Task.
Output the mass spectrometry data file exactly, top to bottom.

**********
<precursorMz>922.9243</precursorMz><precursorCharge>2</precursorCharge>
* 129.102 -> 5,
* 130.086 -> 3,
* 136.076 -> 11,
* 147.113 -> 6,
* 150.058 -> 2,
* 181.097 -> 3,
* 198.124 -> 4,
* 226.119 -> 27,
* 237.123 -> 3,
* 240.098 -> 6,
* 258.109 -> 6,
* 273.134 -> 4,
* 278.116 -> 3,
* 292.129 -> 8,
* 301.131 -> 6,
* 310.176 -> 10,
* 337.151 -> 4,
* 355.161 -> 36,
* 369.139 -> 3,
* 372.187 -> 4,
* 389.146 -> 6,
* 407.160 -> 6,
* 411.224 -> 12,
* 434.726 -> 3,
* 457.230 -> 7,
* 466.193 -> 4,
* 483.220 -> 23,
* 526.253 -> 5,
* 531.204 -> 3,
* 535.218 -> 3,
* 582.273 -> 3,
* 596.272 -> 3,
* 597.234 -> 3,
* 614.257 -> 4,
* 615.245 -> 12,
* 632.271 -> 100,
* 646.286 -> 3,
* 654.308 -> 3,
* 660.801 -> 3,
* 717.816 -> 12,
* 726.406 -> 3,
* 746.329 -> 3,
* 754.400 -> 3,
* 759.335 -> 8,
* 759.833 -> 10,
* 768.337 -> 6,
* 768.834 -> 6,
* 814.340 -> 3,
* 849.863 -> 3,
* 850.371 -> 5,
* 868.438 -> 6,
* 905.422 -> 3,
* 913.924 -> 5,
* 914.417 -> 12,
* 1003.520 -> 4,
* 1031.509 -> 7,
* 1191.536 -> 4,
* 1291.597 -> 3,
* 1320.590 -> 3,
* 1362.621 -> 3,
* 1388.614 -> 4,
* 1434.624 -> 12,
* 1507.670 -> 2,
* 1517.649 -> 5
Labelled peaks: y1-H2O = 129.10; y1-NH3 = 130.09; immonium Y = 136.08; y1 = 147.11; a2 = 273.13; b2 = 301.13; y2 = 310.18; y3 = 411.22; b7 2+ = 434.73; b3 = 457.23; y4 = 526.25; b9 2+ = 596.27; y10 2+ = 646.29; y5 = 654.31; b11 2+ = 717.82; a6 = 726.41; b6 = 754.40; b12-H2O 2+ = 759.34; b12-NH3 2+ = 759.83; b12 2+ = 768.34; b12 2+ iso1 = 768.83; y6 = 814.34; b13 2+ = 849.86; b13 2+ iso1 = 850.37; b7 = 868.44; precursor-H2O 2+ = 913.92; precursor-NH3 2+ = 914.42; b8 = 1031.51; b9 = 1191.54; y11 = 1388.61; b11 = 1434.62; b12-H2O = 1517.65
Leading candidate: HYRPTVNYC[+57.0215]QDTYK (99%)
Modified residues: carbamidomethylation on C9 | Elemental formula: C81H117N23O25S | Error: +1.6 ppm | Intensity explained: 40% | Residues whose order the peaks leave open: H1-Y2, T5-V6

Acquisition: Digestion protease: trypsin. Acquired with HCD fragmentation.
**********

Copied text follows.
<precursorMz>922.9243</precursorMz><precursorCharge>2</precursorCharge>
* 129.102 -> 5,
* 130.086 -> 3,
* 136.076 -> 11,
* 147.113 -> 6,
* 150.058 -> 2,
* 181.097 -> 3,
* 198.124 -> 4,
* 226.119 -> 27,
* 237.123 -> 3,
* 240.098 -> 6,
* 258.109 -> 6,
* 273.134 -> 4,
* 278.116 -> 3,
* 292.129 -> 8,
* 301.131 -> 6,
* 310.176 -> 10,
* 337.151 -> 4,
* 355.161 -> 36,
* 369.139 -> 3,
* 372.187 -> 4,
* 389.146 -> 6,
* 407.160 -> 6,
* 411.224 -> 12,
* 434.726 -> 3,
* 457.230 -> 7,
* 466.193 -> 4,
* 483.220 -> 23,
* 526.253 -> 5,
* 531.204 -> 3,
* 535.218 -> 3,
* 582.273 -> 3,
* 596.272 -> 3,
* 597.234 -> 3,
* 614.257 -> 4,
* 615.245 -> 12,
* 632.271 -> 100,
* 646.286 -> 3,
* 654.308 -> 3,
* 660.801 -> 3,
* 717.816 -> 12,
* 726.406 -> 3,
* 746.329 -> 3,
* 754.400 -> 3,
* 759.335 -> 8,
* 759.833 -> 10,
* 768.337 -> 6,
* 768.834 -> 6,
* 814.340 -> 3,
* 849.863 -> 3,
* 850.371 -> 5,
* 868.438 -> 6,
* 905.422 -> 3,
* 913.924 -> 5,
* 914.417 -> 12,
* 1003.520 -> 4,
* 1031.509 -> 7,
* 1191.536 -> 4,
* 1291.597 -> 3,
* 1320.590 -> 3,
* 1362.621 -> 3,
* 1388.614 -> 4,
* 1434.624 -> 12,
* 1507.670 -> 2,
* 1517.649 -> 5
Labelled peaks: y1-H2O = 129.10; y1-NH3 = 130.09; immonium Y = 136.08; y1 = 147.11; a2 = 273.13; b2 = 301.13; y2 = 310.18; y3 = 411.22; b7 2+ = 434.73; b3 = 457.23; y4 = 526.25; b9 2+ = 596.27; y10 2+ = 646.29; y5 = 654.31; b11 2+ = 717.82; a6 = 726.41; b6 = 754.40; b12-H2O 2+ = 759.34; b12-NH3 2+ = 759.83; b12 2+ = 768.34; b12 2+ iso1 = 768.83; y6 = 814.34; b13 2+ = 849.86; b13 2+ iso1 = 850.37; b7 = 868.44; precursor-H2O 2+ = 913.92; precursor-NH3 2+ = 914.42; b8 = 1031.51; b9 = 1191.54; y11 = 1388.61; b11 = 1434.62; b12-H2O = 1517.65
Leading candidate: HYRPTVNYC[+57.0215]QDTYK (99%)
Modified residues: carbamidomethylation on C9 | Elemental formula: C81H117N23O25S | Error: +1.6 ppm | Intensity explained: 40% | Residues whose order the peaks leave open: H1-Y2, T5-V6

Acquisition: Digestion protease: trypsin. Acquired with HCD fragmentation.